I began my study of cognitive neuroscience and neuroimaging as a postdoc, considerably later than most people getting into research. During a 3-year period when I was required to “wait”* to apply for my Ph.D., I was hired at the California Institute of Technology (Computational Neural Systems) to set up a TMS lab. There I became fascinated by how information becomes integrated within the human brain (specifically auditory and visual information processing). Researchers at Caltech were excited about basic science, which equally excited me at first, but I missed the more “applied/practical” side of research—the reason I became a physician and researcher. At the same time, I was fascinated by functional MRI and wanted to integrate it into my research. I am forever indebted to my postdoc mentor, John Gabrieli, Ph.D., (then at Stanford-Psychology; now at MIT-Cognitive Science) for introducing me to dyslexia and reading research. He helped me make the connection between my research on auditory-visual integration and dyslexia—beginning my research in this field. Coming from Japan, I had not even heard of the word dyslexia. It never showed up in my medical school textbook or in my training!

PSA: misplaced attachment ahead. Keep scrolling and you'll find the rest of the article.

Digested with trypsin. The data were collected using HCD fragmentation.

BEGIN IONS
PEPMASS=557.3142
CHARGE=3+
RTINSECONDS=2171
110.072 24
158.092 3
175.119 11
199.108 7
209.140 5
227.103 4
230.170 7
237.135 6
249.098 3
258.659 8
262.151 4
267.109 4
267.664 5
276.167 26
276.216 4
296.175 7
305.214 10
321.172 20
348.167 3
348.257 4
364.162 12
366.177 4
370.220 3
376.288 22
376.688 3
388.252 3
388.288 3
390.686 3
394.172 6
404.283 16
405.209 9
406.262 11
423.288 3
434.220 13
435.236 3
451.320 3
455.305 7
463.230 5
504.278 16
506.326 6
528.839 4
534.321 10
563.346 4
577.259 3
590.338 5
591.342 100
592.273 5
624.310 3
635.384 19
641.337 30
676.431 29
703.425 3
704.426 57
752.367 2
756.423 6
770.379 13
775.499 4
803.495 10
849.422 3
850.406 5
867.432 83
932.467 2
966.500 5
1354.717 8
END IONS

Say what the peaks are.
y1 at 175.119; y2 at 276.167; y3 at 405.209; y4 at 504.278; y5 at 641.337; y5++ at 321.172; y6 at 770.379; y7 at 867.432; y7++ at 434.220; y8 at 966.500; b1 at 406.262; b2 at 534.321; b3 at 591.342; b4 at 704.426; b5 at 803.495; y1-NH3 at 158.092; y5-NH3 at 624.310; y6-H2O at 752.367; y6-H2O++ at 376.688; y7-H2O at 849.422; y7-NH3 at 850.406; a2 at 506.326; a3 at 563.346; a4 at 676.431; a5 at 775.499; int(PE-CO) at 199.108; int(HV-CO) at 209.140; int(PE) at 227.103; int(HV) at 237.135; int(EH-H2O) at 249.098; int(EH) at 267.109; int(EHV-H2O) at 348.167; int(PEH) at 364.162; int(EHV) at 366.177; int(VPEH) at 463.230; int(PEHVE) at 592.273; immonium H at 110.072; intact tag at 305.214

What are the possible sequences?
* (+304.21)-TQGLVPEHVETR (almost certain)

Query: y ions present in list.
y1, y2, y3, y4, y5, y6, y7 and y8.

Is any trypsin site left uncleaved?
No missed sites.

*Although I finished all my research in the first two years at Harvard, I was required to attend graduate school for 5 years before I could apply for my Ph.D. (through my medical school in Japan).
Q: How did you become interested in neuro-imaging?
A: During my Ph.D. work in physiology, I became fascinated by the fact that we can use neuroimaging to examine not only physiological responses but also the anatomical structure of the brain quantitatively and non-invasively to understand cognition. At the same time, I was fascinated by the idea that we might be able to use these basic science technologies to help find clinical markers for early identification of disorders and response to intervention. This became the basis of my thesis, and my fascination and excitement for neuroimaging technology continues to this day.